Here’s is why Medical devices need a separate regulator

Published: January 16, 2020 1:35:10 AM

The National Health Protection Scheme has led to an increase in patient pool as well as bed capacity, and the medical devices industry is set to be one of the biggest beneficiaries.

If the scheme is implemented effectively, we can expect a compound annual growth rate of at least 30% over three years. (Representative image)If the scheme is implemented effectively, we can expect a compound annual growth rate of at least 30% over three years. (Representative image)

By Nikhilesh Tiwari

According to a survey by Anna University, only one in five ventilators used in hospitals across Tamil Nadu has been certified safe for use by biomedical engineers.While there is no concrete data on complications and deaths caused by malfunctioning equipment it can certainly lead to catastrophic consequences. A lack of a regulatory framework for medical devices is the main reason behind this laxity. At present, only 23 categories of medical devices are regulated by the CDSCO, we need regulation for the rest.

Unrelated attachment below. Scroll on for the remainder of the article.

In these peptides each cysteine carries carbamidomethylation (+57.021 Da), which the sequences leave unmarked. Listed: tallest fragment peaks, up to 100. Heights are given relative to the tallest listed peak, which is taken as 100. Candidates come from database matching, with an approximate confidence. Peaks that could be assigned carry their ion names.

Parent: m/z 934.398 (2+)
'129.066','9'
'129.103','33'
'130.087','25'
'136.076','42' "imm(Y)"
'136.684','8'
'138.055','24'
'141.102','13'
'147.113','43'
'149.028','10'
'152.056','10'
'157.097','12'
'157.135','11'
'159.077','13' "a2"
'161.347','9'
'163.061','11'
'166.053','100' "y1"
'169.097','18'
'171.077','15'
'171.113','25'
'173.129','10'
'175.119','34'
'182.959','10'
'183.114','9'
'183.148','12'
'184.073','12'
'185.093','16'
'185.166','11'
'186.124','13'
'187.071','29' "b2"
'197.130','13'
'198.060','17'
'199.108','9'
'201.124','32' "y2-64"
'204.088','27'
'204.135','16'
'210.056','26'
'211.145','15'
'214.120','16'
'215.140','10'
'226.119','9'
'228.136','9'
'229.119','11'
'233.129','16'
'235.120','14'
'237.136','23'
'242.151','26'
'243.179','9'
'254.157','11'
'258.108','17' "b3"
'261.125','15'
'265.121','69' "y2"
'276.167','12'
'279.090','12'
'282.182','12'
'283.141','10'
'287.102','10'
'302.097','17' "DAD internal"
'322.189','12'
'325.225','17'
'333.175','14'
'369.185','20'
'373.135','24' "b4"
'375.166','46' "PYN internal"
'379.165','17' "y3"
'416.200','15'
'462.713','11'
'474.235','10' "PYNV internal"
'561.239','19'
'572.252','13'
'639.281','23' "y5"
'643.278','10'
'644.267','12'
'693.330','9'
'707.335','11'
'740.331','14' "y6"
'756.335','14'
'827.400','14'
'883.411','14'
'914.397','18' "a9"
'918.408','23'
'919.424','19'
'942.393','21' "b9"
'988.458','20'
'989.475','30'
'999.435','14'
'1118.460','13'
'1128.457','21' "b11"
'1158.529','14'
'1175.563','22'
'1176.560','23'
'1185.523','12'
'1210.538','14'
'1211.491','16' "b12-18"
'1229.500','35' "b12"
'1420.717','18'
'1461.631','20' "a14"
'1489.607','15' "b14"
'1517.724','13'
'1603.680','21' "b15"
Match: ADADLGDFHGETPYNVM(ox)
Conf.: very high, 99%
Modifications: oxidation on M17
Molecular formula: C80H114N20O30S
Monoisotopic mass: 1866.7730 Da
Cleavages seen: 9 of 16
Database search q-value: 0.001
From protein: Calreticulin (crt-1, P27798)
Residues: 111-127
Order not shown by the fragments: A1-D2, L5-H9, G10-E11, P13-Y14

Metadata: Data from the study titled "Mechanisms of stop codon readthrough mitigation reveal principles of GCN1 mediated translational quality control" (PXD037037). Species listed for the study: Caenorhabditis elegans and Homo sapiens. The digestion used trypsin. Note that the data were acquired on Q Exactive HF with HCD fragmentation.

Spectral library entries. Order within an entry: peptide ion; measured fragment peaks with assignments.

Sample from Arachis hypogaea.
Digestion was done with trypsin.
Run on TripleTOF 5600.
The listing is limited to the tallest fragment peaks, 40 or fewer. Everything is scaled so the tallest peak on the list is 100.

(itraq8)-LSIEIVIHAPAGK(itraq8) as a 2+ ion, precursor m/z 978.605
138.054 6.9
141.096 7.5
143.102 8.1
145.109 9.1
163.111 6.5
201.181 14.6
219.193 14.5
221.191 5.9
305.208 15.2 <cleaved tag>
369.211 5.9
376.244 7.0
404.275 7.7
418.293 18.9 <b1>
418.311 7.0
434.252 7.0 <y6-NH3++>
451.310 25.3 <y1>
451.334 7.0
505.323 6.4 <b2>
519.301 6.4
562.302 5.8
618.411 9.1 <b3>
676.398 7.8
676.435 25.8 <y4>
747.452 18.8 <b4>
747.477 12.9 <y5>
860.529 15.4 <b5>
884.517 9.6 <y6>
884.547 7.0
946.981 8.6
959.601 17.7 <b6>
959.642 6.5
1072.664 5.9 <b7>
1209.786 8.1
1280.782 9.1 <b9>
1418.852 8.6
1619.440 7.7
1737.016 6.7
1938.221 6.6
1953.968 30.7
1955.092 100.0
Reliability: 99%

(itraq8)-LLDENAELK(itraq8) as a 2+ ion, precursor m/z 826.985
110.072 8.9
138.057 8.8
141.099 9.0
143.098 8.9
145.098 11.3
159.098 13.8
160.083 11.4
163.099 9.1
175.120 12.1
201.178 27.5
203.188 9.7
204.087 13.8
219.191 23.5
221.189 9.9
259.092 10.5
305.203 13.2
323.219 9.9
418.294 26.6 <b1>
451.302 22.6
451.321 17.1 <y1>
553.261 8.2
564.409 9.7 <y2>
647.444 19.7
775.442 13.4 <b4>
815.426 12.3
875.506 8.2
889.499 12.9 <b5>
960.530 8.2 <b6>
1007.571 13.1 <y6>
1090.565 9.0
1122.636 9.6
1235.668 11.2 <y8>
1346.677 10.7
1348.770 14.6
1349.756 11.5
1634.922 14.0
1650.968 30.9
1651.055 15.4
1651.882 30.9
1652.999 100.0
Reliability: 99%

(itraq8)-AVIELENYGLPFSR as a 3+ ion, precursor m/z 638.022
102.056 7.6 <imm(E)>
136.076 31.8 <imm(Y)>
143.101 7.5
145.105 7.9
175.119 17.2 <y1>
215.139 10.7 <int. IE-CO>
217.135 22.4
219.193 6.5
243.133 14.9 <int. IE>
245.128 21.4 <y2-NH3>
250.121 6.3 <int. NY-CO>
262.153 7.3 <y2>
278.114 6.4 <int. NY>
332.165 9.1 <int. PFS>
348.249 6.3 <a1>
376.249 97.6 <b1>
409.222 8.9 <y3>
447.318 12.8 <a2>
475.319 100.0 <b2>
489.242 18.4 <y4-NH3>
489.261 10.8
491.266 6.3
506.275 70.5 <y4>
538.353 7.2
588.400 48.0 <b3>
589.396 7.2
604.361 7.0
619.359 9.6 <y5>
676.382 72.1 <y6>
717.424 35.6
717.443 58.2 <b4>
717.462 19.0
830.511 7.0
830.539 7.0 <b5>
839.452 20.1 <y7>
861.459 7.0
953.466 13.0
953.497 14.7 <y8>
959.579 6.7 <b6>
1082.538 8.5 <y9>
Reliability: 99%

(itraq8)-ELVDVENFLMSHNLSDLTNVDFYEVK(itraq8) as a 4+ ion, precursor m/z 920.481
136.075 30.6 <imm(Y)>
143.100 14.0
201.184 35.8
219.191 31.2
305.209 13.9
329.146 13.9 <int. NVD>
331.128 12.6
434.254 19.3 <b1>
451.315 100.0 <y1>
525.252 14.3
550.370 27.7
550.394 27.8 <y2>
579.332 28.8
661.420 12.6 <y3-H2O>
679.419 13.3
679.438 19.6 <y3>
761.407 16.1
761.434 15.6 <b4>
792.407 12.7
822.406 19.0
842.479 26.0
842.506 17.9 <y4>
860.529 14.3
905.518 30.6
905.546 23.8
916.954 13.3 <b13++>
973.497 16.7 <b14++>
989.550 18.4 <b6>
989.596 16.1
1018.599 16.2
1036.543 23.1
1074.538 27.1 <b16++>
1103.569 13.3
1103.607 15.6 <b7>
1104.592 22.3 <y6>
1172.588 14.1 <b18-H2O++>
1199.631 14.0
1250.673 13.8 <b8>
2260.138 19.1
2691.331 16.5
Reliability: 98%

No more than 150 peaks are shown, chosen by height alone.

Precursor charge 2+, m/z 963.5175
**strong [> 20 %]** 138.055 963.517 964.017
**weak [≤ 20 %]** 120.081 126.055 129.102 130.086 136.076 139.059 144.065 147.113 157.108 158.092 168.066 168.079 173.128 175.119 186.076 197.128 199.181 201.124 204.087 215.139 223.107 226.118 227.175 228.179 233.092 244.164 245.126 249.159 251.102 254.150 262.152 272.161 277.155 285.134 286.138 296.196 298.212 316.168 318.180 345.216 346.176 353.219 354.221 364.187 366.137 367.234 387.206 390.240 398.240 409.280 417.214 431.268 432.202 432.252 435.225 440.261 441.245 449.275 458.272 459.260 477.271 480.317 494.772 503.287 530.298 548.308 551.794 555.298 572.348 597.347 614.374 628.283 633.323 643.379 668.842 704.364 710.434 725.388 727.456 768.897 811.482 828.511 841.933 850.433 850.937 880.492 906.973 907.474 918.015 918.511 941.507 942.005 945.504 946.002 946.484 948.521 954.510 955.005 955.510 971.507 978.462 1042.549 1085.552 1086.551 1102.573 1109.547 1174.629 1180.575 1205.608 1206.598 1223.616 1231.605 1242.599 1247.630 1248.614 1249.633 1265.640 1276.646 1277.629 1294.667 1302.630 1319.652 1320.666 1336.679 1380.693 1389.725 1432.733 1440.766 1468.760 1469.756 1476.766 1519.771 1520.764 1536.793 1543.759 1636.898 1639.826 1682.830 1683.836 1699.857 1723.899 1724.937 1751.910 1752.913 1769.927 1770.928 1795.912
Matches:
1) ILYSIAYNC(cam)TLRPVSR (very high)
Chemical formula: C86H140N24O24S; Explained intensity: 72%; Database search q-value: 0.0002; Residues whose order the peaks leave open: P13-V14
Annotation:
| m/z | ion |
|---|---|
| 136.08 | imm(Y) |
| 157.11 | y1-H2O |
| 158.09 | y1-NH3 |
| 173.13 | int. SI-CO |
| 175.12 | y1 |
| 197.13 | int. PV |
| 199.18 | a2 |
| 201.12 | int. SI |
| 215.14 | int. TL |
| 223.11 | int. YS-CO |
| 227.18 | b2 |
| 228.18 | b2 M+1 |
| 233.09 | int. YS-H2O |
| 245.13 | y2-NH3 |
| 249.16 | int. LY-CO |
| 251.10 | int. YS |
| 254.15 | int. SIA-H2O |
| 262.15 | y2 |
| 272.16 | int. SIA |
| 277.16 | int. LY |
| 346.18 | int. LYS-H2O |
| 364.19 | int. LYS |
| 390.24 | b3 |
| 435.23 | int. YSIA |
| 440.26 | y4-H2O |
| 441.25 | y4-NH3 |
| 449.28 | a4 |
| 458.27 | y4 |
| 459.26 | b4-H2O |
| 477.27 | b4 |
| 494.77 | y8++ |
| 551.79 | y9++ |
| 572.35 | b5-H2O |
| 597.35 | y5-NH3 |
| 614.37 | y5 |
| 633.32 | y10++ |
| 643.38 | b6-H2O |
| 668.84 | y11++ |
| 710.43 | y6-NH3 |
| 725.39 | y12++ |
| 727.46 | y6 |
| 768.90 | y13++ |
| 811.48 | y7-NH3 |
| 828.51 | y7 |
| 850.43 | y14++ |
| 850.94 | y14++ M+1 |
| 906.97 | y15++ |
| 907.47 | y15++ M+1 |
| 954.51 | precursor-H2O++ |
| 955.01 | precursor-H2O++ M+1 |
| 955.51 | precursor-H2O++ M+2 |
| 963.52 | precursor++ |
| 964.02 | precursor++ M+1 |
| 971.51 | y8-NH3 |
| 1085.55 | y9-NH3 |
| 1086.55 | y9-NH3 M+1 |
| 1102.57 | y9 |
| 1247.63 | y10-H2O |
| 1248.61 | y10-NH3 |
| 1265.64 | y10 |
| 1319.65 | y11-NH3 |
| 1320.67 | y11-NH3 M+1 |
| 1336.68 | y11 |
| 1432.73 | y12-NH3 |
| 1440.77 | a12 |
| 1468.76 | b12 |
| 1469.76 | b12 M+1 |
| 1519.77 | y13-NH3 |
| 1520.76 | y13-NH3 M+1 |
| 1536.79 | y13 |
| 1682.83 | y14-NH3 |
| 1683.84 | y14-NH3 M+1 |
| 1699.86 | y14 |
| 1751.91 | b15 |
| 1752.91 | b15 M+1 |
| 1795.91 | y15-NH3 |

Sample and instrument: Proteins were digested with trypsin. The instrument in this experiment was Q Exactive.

NITI Aayog’s proposal of a separate regulatory body for medical devices is long overdue.

The National Health Protection Scheme has led to an increase in patient pool as well as bed capacity, and the medical devices industry is set to be one of the biggest beneficiaries. If the scheme is implemented effectively, we can expect a compound annual growth rate of at least 30% over three years.

At present, India imports over 80% of its medical devices and the government has stated its intention to make India a global hub for medical device manufacturing and distribution. Lack of predictability has been one of the biggest factors holding back investment.

It will be beneficial for everybody in the healthcare ecosystem to have clarity on future regulation. Manufacturers will be able to obtain licences under a streamlined framework and patients will be able to benefit from better diagnoses and treatments, helping us move closer to achieving universal health coverage in line with the UN SDGs.

It is important that the regulatory body has competent bio-medical engineers, technocrats, scientists, lab technicians, clinicians and surgeons. The range of medical devices is vast and these must not be seen through the lens of drugs & cosmetics, as medical devices do not have any systemic effect. Lack of regulation allows unscrupulous manufacturers to take advantage. To play safe, the government can start with experimenting with a handful of new devices. Meanwhile, it can go about seeking the expertise of players in the industry to draft the Bill. Once the Bill is drafted and approved by the stakeholders in the ecosystem, it can be passed in Parliament.

The author is Founder & director, ColMed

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